Update: Netflix acquired Robert Greene's film "Procession" and announced it will be released in the fall.
The 2021 edition of the Telluride Film Festival has come to a close. The temporary screens have come down, the banners and signs have been put away until next year, and the extra crowds have trickled back down the mountain.
Now that this show’s over, what’s next for the new movies that played there?
The answer is that they’re likely coming soon to a theater or streaming device near you. One of the surprise additions to the festival, Paul Schrader’s “The Card Counter,” will hit theaters starting this weekend.
Others will take a few more weeks or months until they are released to the public. Some films are still searching for distributors, so until they’re picked up by one, audiences can only see them at other festivals.
Here are a few titles from Telluride to keep in mind next time you’re looking for what to watch.
“The Power of the Dog”
Jane Campion, one of the honorees at this year’s festival, screened her latest film with much of the cast in attendance. An adaptation of the book by the same title, “The Power of the Dog” follows two brothers — one mean (Benedict Cumberbatch) and one kind (Jesse Plemons) — and a widow (Kirsten Dunst) and her son (Kodi Smit-McPhee) as their lives are dramatically altered by one another out in old Montana. It's a moody western drama with plenty of tension and plot twists. Between Campion’s direction, the story, and the star-studded performances, “The Power of the Dog” has quickly earned a lot of awards attention as the fall festival season begins and before it heads to Netflix on Dec. 1.
In Reinaldo Marcus Green’s “King Richard,” Will Smith plays Richard Williams, the father of tennis stars Venus and Serena. The story follows his dedication to providing his young daughters with better courts, finding them the best coaches and protecting them from the sport’s harsh demands. Between the nerve-wracking tennis matches, there are quite a few emotional scenes that give the movie depth and allow the other actors — Saniyya Sidney, Demi Singleton and Aunjanue Ellis — opposite Smith their time to shine. It’s likely we’ll see a lot more of this crowd-pleasing sports movie ahead of its theatrical and streaming release on HBO Max on Nov. 1.
More coverage of the 2021 Telluride Film Festival:
- How Did The Telluride Film Festival Get Big? Thank The Awards Season Frenzy And The Mines That Once Surrounded The Town
- While Tourism Booms in Telluride Because Of Its Recreation And Festivals, Its Housing Market Is At A Crossroads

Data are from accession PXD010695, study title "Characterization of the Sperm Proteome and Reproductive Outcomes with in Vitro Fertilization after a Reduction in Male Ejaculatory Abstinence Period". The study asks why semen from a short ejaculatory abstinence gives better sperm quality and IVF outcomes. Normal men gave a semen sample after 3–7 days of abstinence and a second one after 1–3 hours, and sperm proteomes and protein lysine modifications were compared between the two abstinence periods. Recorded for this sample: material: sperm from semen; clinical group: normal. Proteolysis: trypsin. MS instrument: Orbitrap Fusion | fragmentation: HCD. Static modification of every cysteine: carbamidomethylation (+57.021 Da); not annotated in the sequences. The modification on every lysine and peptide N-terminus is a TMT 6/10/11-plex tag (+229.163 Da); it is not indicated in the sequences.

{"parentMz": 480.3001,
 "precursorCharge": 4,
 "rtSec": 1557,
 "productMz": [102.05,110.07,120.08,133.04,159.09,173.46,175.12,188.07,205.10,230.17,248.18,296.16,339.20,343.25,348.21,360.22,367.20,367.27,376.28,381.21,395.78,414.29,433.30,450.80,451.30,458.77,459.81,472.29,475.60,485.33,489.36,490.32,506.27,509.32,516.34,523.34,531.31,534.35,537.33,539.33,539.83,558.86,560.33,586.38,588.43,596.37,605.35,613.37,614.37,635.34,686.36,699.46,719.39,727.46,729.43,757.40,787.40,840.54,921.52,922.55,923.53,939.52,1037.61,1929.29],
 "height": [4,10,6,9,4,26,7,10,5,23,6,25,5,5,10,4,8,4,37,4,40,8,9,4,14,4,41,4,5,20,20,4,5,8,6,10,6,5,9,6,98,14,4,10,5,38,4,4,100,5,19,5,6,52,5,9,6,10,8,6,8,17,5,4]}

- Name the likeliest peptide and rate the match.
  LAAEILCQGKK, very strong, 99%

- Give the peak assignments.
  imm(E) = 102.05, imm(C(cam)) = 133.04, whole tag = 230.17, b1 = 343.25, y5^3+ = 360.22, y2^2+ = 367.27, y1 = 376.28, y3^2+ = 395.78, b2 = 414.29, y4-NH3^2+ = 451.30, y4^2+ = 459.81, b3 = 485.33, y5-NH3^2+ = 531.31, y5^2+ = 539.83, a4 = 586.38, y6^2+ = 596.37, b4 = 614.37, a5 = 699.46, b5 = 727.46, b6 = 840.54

- At The Telluride Film Festival, Volunteers And Gig Workers Prepare For A Return To Normalcy — And Their Annual Traditions
- As The Telluride Film Festival Makes Its In-Person Return, Other Fests Consider Their Own COVID Safety Rules
Based on his childhood experiences, Kenneth Branagh takes viewers back to 1960s Northern Ireland through the eyes of Buddy (Jude Hill), a 7-year-old boy, in his latest movie, “Belfast.” But Buddy’s story is not just children’s games and schoolyard crushes. He must also learn to cope with the escalating violence between Protestants and Catholics in his neighborhood and the family drama boiling inside his home. With its heartwarming story and stirring performances from Judi Dench, Jamie Dornan, Caitríona Balfe and Ciarán Hinds, Branagh’s “Belfast” is a charming watch that will appeal to many audiences. “Belfast” is set to open in theaters Nov. 12.
“The Velvet Underground”
Never one to shy away from a detail-rich period piece, “Carol” director Todd Haynes dives into the deep end of the artistic and cultural influences that shaped The Velvet Underground to create a stylish tribute to the band, its members and the art they created. It does not look like your typical talking-head type of documentary. Its grainy style and images of yesteryear plunge viewers back to that formative time for the band and the friends they made in New York City, like Andy Warhol. The film is a time capsule worth opening. “The Velvet Underground” will hit AppleTV+ on Oct. 15.
Nonfiction filmmaker Robert Greene has made a career of taking apart the documentary genre and throwing out conventions for unorthodox approaches to storytelling. With “Procession,” Greene collaborated with six men who survived sexual abuse by Catholic priests and worked with them and a drama therapist to create scenes to process their trauma. The result is a moving work of art and a discussion about creating art to heal. “Procession” will continue on from Telluride to screen at various festivals.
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